In any event, the bottom lines is that if you want a rollicking, self containded Spider-Man story, tangentally featuring the Fantastic Four, that features Tom Brevoort as a punchline, drawn by Jim Mahfood, your story has come! Well, came. Four years ago. Go pick it up if any of this sounds the slightest bit appealing. Even if it doesn't, I'd still reccomend giving it a shot if you're one of the seemingly many people who are sick of the current superhero output of DC and Marvel and just want a good, lighthearted done in one story, with some jokes about Ralph Macchio and Bill Jemas on the side.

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Anonymous Anonymous said...

I agree, Brad. This is and was one of my favorite comics that year. In fact, I liked it so much, I forgot Bendis wrote it!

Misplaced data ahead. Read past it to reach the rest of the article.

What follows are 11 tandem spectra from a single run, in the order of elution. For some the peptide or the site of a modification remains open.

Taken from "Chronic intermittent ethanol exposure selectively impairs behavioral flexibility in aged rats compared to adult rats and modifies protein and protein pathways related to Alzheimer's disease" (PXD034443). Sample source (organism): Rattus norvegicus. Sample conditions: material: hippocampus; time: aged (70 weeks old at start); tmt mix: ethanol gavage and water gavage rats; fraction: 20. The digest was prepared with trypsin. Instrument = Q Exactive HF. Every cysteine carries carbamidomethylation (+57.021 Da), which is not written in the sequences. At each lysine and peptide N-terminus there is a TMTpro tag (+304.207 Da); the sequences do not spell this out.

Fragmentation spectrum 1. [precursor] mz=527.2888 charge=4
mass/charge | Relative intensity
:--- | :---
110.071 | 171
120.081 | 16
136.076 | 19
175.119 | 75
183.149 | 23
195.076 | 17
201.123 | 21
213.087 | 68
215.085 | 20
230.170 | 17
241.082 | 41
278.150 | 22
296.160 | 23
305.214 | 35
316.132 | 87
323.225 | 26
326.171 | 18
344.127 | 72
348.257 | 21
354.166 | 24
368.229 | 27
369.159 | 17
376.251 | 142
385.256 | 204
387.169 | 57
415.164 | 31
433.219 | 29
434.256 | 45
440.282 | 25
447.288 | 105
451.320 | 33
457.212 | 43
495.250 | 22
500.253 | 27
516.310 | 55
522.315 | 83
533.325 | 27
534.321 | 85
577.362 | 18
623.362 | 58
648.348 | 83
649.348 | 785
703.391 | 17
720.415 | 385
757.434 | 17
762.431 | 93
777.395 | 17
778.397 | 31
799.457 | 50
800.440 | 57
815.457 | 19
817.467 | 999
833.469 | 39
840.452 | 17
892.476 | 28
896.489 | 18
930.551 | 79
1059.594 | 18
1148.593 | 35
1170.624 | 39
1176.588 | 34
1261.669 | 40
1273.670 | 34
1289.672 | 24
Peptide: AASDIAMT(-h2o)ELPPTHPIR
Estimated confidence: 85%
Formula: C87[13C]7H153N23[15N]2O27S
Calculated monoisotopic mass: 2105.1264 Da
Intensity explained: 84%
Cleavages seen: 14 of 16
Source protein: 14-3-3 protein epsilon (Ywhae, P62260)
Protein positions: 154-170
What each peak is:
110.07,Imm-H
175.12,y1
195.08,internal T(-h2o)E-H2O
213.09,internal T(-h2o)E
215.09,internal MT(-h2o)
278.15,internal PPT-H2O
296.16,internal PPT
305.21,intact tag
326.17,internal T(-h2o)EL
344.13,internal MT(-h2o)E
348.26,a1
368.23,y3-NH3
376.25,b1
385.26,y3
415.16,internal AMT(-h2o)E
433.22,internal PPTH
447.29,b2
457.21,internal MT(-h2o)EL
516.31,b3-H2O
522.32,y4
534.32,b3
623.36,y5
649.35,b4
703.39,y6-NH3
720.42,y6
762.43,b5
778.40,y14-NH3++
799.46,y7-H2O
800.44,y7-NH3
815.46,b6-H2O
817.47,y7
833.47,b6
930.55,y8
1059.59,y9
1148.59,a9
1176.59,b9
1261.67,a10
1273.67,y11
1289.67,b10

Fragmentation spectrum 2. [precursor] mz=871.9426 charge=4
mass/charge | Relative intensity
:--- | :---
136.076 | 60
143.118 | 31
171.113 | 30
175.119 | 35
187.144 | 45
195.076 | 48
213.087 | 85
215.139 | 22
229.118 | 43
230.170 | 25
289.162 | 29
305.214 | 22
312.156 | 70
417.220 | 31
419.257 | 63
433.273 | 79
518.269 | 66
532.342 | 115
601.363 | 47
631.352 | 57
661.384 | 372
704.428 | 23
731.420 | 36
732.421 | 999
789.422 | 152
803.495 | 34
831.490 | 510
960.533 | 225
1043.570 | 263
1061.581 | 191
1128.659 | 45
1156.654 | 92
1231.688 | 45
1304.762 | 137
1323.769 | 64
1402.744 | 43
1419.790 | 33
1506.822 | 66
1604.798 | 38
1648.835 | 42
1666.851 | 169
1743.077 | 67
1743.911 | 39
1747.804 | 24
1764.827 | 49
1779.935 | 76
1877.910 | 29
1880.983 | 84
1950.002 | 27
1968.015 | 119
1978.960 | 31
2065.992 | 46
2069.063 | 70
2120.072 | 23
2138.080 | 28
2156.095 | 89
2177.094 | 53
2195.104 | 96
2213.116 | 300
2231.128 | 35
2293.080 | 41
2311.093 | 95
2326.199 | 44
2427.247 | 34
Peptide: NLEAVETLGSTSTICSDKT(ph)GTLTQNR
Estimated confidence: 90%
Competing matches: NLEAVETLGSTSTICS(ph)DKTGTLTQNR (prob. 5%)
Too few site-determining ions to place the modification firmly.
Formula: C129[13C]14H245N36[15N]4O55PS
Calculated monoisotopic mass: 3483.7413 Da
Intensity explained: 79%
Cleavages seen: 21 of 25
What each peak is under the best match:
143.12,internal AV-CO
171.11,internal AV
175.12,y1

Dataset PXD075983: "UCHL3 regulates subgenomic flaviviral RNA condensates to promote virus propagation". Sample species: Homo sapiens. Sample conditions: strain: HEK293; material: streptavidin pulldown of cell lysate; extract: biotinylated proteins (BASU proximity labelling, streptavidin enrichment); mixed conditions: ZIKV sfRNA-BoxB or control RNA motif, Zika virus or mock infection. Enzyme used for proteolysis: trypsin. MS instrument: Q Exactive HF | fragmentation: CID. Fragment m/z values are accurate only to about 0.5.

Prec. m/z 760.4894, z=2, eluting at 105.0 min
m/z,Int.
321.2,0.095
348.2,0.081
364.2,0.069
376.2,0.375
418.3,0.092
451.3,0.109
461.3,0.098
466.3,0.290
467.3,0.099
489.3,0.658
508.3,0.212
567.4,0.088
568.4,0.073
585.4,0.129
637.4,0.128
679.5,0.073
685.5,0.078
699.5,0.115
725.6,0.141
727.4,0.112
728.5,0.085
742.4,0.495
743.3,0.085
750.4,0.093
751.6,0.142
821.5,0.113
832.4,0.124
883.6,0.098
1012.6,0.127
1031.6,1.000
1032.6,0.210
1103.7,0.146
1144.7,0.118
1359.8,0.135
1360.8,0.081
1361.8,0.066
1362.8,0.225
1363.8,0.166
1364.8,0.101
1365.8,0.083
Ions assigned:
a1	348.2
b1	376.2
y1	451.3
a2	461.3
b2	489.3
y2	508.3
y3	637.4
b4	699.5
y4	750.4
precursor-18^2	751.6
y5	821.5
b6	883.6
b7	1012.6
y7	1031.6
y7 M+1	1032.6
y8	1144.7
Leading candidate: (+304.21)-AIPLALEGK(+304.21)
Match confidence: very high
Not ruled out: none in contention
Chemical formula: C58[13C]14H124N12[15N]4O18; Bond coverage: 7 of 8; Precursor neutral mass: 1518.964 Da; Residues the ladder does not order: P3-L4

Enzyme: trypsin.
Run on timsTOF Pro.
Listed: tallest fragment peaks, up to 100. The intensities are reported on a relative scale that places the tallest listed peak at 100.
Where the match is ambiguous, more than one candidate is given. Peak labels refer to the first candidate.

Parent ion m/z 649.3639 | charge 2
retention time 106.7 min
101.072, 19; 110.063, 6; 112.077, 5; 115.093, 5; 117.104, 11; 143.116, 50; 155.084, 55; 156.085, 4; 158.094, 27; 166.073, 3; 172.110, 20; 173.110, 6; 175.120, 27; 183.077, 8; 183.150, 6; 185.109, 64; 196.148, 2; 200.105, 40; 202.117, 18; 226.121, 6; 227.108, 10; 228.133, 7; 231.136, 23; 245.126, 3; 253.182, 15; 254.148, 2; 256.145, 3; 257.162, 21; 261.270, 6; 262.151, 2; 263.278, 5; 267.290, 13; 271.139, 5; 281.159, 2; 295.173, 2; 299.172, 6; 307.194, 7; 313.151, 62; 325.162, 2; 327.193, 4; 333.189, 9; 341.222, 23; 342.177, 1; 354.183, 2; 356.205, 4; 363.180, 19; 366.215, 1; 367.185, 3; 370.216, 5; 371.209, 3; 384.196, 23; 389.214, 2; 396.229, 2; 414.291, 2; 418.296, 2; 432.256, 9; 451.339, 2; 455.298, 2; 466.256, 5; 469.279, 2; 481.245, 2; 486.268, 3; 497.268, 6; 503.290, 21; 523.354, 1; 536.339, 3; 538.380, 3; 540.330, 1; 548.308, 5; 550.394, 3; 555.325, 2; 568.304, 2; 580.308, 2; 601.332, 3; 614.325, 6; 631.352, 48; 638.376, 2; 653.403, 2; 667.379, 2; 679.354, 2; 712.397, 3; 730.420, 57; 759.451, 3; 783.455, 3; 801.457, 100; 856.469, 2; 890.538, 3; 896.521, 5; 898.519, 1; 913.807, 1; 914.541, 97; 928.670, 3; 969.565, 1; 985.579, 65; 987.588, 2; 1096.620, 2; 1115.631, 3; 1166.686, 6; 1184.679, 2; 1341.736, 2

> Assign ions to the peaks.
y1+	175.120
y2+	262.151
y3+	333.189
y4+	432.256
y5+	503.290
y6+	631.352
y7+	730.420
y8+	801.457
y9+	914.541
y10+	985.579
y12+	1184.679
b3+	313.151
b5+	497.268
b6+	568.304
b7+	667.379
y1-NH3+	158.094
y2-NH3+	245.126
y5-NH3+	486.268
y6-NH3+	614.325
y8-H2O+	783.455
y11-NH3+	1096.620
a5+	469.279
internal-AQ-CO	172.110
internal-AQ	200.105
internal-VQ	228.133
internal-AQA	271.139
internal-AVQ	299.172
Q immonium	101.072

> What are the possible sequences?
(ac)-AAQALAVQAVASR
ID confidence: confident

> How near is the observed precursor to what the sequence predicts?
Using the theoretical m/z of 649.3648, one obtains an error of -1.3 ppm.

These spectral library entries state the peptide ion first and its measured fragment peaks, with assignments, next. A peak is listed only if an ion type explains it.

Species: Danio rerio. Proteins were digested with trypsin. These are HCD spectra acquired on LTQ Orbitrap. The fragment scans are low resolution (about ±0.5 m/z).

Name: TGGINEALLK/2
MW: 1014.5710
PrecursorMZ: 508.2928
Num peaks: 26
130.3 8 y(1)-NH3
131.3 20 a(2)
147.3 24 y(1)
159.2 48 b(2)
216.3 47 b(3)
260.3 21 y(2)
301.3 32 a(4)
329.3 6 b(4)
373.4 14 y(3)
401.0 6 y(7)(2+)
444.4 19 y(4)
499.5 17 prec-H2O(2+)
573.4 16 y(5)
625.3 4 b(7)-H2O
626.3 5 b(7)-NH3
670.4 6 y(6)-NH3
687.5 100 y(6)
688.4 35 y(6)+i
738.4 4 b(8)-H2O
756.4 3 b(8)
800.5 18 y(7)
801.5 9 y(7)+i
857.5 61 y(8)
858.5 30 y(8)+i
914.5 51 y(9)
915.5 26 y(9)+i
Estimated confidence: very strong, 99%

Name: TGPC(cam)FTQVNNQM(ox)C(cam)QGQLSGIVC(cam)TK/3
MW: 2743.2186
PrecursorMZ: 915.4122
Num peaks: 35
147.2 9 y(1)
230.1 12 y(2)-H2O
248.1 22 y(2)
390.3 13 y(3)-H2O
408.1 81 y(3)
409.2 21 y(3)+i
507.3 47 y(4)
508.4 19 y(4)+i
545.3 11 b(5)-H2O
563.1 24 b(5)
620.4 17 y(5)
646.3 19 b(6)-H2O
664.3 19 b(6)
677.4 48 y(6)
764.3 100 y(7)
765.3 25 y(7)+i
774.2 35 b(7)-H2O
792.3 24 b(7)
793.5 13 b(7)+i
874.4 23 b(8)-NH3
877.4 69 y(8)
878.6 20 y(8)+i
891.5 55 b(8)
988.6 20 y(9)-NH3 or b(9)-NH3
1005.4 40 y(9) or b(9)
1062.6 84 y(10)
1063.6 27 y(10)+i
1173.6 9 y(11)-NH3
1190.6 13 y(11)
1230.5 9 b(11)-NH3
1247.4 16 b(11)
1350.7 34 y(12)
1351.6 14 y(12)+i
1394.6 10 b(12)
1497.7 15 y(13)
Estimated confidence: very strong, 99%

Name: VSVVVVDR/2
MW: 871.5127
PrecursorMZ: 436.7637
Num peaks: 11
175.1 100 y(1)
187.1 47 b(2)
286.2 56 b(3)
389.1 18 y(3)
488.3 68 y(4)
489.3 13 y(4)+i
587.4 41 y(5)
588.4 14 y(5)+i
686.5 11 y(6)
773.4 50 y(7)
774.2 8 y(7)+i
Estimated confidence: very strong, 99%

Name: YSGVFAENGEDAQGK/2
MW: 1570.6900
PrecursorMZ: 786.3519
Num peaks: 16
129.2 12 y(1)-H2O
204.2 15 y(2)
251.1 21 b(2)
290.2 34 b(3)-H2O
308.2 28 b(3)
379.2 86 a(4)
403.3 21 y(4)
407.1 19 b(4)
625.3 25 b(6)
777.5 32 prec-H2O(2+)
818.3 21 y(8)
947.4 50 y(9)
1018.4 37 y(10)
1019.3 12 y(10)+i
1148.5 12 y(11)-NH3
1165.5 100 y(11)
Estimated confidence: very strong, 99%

The main gag that sticks out in my mind (for whatever bizarre reason) was a burrito in the backgorund of one scene, with a caption above it proclaiming "burrito".

God, I love Jim Mahfood.


8/25/2005 12:28:00 AM  
Blogger kelvingreen said...

Yeah, I love this issue. I don't remember why I picked it up, as I wasn't a Mahfood fan at the time (this is how I discovered him), and I've never read the Ultimate books. Perhaps I read a good review somewhere.

My favourite bit is Reed Richard's blaster rifle which goes "MNIGHTSHYAMALANDINGDONG!" when he fires it. I think.

Oddly enough, Bendis has said that this will fit in with Ultimate Fantastic Four, but he hasn't said how as yet.

8/25/2005 09:49:00 AM  
Blogger Bill Reed said...

I must find this!!!

8/25/2005 05:52:00 PM  
Anonymous Paul A. said...

FWIW, Ultimate Marvel Team-Up has been collected, both as a single hardcover collection and as a series of trade paperbacks (this issue is in volume 2).

Finding either is probably still a case of searching the back-issue racks (or whatever it is they have for collections), though.

8/26/2005 10:23:00 AM